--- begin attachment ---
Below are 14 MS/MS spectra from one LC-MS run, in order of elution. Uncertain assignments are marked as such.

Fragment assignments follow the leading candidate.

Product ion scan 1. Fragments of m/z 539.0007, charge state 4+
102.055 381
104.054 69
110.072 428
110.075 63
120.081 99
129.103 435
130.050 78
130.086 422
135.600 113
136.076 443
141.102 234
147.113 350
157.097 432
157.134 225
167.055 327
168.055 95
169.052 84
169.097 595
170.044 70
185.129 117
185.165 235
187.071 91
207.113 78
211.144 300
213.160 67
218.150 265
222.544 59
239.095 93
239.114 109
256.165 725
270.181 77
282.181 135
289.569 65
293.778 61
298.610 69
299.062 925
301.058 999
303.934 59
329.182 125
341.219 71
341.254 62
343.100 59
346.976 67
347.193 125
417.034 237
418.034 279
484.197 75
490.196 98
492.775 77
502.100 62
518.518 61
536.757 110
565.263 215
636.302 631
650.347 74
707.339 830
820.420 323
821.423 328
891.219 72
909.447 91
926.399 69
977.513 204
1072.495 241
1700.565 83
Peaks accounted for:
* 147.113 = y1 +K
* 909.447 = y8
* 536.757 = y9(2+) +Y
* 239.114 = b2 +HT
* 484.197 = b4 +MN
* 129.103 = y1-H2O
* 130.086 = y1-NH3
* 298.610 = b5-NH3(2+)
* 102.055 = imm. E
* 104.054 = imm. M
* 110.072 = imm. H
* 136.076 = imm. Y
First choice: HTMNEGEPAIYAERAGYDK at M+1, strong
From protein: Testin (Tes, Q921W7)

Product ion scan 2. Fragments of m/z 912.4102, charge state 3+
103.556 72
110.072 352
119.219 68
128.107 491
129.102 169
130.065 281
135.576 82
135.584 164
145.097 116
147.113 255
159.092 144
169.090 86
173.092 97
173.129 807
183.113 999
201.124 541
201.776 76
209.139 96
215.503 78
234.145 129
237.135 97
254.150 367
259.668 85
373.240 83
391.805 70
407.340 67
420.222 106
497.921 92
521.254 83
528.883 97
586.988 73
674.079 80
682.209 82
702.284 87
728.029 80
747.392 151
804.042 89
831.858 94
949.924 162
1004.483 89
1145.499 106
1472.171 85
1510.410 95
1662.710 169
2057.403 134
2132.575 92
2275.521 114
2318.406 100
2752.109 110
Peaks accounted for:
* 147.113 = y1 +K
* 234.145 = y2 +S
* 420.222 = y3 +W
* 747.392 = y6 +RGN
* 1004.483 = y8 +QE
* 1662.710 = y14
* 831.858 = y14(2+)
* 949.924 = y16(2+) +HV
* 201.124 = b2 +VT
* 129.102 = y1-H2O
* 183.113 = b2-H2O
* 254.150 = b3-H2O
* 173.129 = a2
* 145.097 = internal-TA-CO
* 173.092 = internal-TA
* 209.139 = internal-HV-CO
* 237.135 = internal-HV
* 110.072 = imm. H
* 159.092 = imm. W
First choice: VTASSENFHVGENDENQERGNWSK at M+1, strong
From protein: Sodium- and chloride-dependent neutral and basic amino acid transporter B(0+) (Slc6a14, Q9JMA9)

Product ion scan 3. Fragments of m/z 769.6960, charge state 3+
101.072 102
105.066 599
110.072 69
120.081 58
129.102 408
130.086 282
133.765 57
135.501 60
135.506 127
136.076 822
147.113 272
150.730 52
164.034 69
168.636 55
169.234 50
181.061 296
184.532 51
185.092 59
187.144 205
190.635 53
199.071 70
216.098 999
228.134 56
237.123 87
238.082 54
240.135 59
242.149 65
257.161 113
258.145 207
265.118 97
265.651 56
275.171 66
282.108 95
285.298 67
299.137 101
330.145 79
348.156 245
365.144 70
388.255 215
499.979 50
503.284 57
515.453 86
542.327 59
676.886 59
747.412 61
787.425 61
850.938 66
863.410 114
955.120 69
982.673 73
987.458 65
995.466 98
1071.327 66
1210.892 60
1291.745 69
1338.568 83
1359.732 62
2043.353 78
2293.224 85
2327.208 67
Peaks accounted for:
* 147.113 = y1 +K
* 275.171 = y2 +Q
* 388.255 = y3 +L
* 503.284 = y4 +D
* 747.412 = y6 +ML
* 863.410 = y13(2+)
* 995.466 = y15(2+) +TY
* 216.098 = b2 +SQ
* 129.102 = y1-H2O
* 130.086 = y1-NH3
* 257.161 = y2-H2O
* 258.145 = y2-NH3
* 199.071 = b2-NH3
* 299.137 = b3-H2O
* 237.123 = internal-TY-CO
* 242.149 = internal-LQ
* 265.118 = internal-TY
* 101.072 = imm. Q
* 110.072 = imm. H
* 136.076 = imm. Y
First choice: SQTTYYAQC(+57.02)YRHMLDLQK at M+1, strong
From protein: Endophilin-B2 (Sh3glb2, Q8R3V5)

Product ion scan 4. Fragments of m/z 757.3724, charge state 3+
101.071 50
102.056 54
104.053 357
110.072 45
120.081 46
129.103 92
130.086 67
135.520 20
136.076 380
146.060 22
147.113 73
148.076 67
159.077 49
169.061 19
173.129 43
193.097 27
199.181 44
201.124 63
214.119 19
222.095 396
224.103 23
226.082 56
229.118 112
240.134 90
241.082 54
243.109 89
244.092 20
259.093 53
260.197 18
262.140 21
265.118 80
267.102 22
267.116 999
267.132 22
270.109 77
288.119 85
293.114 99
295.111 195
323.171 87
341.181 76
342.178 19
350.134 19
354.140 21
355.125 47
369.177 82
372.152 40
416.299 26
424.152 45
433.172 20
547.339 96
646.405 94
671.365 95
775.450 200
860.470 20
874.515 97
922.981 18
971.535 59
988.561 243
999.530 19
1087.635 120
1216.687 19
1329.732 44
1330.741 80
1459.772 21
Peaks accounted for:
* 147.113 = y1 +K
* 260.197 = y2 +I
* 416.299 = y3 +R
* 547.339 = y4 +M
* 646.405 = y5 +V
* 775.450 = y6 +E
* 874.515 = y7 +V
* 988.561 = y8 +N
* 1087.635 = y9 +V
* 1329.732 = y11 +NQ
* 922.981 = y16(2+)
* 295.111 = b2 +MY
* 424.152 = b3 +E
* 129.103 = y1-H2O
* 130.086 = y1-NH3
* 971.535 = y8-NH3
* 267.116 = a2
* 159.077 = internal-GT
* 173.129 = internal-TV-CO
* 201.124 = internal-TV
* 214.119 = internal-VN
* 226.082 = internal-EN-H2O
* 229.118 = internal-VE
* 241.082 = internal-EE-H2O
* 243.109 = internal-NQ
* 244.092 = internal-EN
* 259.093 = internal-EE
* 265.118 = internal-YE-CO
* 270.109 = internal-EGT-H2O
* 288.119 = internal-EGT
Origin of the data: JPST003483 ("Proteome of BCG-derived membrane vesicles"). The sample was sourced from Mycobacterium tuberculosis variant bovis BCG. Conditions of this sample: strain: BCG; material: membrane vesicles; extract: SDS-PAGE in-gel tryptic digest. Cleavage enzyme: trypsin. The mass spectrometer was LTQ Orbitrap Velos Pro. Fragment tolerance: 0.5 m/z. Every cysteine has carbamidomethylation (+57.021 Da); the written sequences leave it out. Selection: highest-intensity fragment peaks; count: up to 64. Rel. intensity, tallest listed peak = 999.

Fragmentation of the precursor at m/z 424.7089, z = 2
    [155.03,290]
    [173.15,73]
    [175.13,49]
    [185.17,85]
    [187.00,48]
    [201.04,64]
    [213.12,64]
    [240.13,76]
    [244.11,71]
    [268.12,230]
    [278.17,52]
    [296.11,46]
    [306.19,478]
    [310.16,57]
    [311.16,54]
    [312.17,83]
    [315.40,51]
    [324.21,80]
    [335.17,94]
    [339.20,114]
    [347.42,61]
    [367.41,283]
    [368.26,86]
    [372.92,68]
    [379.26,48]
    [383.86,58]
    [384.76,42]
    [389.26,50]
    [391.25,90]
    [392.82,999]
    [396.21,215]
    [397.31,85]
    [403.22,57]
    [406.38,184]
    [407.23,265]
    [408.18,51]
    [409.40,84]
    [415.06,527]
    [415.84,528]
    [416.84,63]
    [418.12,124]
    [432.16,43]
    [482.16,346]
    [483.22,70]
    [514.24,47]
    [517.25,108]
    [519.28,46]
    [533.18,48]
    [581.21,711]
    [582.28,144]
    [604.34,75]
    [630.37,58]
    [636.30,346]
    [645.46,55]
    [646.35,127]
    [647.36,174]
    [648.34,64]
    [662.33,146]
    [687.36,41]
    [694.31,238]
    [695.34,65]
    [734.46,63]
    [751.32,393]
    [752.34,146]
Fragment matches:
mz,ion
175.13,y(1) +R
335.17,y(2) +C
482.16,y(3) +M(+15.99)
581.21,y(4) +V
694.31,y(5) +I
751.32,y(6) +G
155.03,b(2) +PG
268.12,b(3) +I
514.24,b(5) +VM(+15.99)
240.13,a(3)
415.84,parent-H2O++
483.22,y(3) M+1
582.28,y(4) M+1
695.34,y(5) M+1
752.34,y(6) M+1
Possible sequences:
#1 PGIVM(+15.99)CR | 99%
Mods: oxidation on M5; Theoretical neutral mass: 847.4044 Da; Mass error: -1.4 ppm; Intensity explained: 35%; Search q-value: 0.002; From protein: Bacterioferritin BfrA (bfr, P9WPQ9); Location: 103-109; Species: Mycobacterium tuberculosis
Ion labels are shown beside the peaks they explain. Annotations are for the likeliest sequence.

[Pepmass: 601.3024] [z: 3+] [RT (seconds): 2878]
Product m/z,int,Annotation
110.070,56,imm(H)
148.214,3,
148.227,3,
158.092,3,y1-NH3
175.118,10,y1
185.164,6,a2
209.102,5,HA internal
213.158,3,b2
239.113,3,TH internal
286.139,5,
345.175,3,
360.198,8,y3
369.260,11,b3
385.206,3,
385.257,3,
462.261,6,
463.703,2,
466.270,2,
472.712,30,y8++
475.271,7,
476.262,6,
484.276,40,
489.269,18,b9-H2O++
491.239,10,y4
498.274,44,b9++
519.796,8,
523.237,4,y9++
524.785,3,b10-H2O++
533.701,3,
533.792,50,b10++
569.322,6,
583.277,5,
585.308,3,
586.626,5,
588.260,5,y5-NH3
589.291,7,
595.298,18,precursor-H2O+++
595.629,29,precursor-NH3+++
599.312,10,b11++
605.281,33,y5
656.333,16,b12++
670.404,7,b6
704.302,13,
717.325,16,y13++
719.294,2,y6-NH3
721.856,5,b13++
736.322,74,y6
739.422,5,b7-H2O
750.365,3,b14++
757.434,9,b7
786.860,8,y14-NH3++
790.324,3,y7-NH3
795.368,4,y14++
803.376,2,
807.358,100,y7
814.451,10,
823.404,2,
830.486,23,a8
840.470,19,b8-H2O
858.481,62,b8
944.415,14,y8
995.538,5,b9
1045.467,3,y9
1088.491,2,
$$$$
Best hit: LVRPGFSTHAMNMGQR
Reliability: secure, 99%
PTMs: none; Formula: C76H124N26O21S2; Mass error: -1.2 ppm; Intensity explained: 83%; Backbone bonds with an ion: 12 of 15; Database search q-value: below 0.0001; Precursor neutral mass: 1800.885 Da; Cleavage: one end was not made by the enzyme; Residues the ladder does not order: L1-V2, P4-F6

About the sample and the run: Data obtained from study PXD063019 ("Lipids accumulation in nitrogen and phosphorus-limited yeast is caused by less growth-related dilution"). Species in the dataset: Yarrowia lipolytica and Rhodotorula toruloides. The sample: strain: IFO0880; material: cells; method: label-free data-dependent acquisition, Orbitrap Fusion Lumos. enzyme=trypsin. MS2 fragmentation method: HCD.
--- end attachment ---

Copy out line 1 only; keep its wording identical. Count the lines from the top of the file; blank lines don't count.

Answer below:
Below are 14 MS/MS spectra from one LC-MS run, in order of elution. Uncertain assignments are marked as such.